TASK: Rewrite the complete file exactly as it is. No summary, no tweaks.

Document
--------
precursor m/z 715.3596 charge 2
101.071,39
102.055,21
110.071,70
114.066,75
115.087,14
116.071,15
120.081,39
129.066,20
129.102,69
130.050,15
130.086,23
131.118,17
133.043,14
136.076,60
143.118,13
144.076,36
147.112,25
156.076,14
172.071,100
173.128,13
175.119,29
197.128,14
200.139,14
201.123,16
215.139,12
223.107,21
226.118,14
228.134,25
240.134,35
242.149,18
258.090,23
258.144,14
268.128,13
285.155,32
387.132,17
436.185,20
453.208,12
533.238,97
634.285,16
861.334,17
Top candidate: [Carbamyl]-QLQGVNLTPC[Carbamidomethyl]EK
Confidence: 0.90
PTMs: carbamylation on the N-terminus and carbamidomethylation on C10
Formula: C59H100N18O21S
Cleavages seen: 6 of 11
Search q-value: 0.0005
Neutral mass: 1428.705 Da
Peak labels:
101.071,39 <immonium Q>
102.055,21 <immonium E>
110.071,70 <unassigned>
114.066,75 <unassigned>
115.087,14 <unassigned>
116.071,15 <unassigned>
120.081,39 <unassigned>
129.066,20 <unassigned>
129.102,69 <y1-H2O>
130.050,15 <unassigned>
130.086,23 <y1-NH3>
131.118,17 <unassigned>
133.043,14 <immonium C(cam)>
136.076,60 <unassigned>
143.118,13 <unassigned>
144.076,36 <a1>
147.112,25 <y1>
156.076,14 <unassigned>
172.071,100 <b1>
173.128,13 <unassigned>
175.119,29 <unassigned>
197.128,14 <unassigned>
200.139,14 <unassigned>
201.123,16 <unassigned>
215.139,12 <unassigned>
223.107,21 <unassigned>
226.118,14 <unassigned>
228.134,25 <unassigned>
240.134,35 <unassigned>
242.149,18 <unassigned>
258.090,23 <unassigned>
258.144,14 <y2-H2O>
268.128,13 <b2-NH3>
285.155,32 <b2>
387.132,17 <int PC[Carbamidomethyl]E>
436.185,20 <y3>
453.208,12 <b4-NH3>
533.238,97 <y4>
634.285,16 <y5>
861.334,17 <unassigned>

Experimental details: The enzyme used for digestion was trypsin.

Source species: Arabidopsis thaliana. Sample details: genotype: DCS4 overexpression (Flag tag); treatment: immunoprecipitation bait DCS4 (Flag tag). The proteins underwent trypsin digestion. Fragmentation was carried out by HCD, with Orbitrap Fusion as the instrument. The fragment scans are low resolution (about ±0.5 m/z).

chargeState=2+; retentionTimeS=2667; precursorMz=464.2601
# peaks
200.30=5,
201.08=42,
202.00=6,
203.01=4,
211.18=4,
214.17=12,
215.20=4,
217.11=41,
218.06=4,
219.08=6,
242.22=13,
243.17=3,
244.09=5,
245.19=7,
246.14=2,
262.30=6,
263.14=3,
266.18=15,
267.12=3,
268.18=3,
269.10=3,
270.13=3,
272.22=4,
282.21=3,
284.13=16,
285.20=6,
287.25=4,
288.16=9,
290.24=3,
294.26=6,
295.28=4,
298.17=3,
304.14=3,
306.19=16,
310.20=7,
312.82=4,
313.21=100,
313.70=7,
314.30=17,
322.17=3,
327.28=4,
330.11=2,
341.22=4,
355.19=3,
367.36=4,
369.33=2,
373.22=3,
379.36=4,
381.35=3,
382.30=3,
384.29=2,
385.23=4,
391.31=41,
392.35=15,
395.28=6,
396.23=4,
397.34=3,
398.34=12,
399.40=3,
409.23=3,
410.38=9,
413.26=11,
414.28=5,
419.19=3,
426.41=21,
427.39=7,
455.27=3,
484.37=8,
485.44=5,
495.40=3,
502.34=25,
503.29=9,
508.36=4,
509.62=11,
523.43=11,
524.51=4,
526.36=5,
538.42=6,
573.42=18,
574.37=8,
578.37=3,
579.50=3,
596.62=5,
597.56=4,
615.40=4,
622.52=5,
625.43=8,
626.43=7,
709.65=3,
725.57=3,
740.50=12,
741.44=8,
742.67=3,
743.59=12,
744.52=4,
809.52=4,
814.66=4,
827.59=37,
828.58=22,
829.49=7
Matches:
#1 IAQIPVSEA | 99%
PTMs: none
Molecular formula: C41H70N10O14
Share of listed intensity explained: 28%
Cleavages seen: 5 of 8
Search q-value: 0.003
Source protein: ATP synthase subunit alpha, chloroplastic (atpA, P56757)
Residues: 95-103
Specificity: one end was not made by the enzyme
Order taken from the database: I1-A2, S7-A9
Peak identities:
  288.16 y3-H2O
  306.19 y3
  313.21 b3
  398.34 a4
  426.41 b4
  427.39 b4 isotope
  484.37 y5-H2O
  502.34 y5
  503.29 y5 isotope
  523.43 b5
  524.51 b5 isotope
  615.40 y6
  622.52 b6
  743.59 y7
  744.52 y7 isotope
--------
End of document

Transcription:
precursor m/z 715.3596 charge 2
101.071,39
102.055,21
110.071,70
114.066,75
115.087,14
116.071,15
120.081,39
129.066,20
129.102,69
130.050,15
130.086,23
131.118,17
133.043,14
136.076,60
143.118,13
144.076,36
147.112,25
156.076,14
172.071,100
173.128,13
175.119,29
197.128,14
200.139,14
201.123,16
215.139,12
223.107,21
226.118,14
228.134,25
240.134,35
242.149,18
258.090,23
258.144,14
268.128,13
285.155,32
387.132,17
436.185,20
453.208,12
533.238,97
634.285,16
861.334,17
Top candidate: [Carbamyl]-QLQGVNLTPC[Carbamidomethyl]EK
Confidence: 0.90
PTMs: carbamylation on the N-terminus and carbamidomethylation on C10
Formula: C59H100N18O21S
Cleavages seen: 6 of 11
Search q-value: 0.0005
Neutral mass: 1428.705 Da
Peak labels:
101.071,39 <immonium Q>
102.055,21 <immonium E>
110.071,70 <unassigned>
114.066,75 <unassigned>
115.087,14 <unassigned>
116.071,15 <unassigned>
120.081,39 <unassigned>
129.066,20 <unassigned>
129.102,69 <y1-H2O>
130.050,15 <unassigned>
130.086,23 <y1-NH3>
131.118,17 <unassigned>
133.043,14 <immonium C(cam)>
136.076,60 <unassigned>
143.118,13 <unassigned>
144.076,36 <a1>
147.112,25 <y1>
156.076,14 <unassigned>
172.071,100 <b1>
173.128,13 <unassigned>
175.119,29 <unassigned>
197.128,14 <unassigned>
200.139,14 <unassigned>
201.123,16 <unassigned>
215.139,12 <unassigned>
223.107,21 <unassigned>
226.118,14 <unassigned>
228.134,25 <unassigned>
240.134,35 <unassigned>
242.149,18 <unassigned>
258.090,23 <unassigned>
258.144,14 <y2-H2O>
268.128,13 <b2-NH3>
285.155,32 <b2>
387.132,17 <int PC[Carbamidomethyl]E>
436.185,20 <y3>
453.208,12 <b4-NH3>
533.238,97 <y4>
634.285,16 <y5>
861.334,17 <unassigned>

Experimental details: The enzyme used for digestion was trypsin.

Source species: Arabidopsis thaliana. Sample details: genotype: DCS4 overexpression (Flag tag); treatment: immunoprecipitation bait DCS4 (Flag tag). The proteins underwent trypsin digestion. Fragmentation was carried out by HCD, with Orbitrap Fusion as the instrument. The fragment scans are low resolution (about ±0.5 m/z).

chargeState=2+; retentionTimeS=2667; precursorMz=464.2601
# peaks
200.30=5,
201.08=42,
202.00=6,
203.01=4,
211.18=4,
214.17=12,
215.20=4,
217.11=41,
218.06=4,
219.08=6,
242.22=13,
243.17=3,
244.09=5,
245.19=7,
246.14=2,
262.30=6,
263.14=3,
266.18=15,
267.12=3,
268.18=3,
269.10=3,
270.13=3,
272.22=4,
282.21=3,
284.13=16,
285.20=6,
287.25=4,
288.16=9,
290.24=3,
294.26=6,
295.28=4,
298.17=3,
304.14=3,
306.19=16,
310.20=7,
312.82=4,
313.21=100,
313.70=7,
314.30=17,
322.17=3,
327.28=4,
330.11=2,
341.22=4,
355.19=3,
367.36=4,
369.33=2,
373.22=3,
379.36=4,
381.35=3,
382.30=3,
384.29=2,
385.23=4,
391.31=41,
392.35=15,
395.28=6,
396.23=4,
397.34=3,
398.34=12,
399.40=3,
409.23=3,
410.38=9,
413.26=11,
414.28=5,
419.19=3,
426.41=21,
427.39=7,
455.27=3,
484.37=8,
485.44=5,
495.40=3,
502.34=25,
503.29=9,
508.36=4,
509.62=11,
523.43=11,
524.51=4,
526.36=5,
538.42=6,
573.42=18,
574.37=8,
578.37=3,
579.50=3,
596.62=5,
597.56=4,
615.40=4,
622.52=5,
625.43=8,
626.43=7,
709.65=3,
725.57=3,
740.50=12,
741.44=8,
742.67=3,
743.59=12,
744.52=4,
809.52=4,
814.66=4,
827.59=37,
828.58=22,
829.49=7
Matches:
#1 IAQIPVSEA | 99%
PTMs: none
Molecular formula: C41H70N10O14
Share of listed intensity explained: 28%
Cleavages seen: 5 of 8
Search q-value: 0.003
Source protein: ATP synthase subunit alpha, chloroplastic (atpA, P56757)
Residues: 95-103
Specificity: one end was not made by the enzyme
Order taken from the database: I1-A2, S7-A9
Peak identities:
  288.16 y3-H2O
  306.19 y3
  313.21 b3
  398.34 a4
  426.41 b4
  427.39 b4 isotope
  484.37 y5-H2O
  502.34 y5
  503.29 y5 isotope
  523.43 b5
  524.51 b5 isotope
  615.40 y6
  622.52 b6
  743.59 y7
  744.52 y7 isotope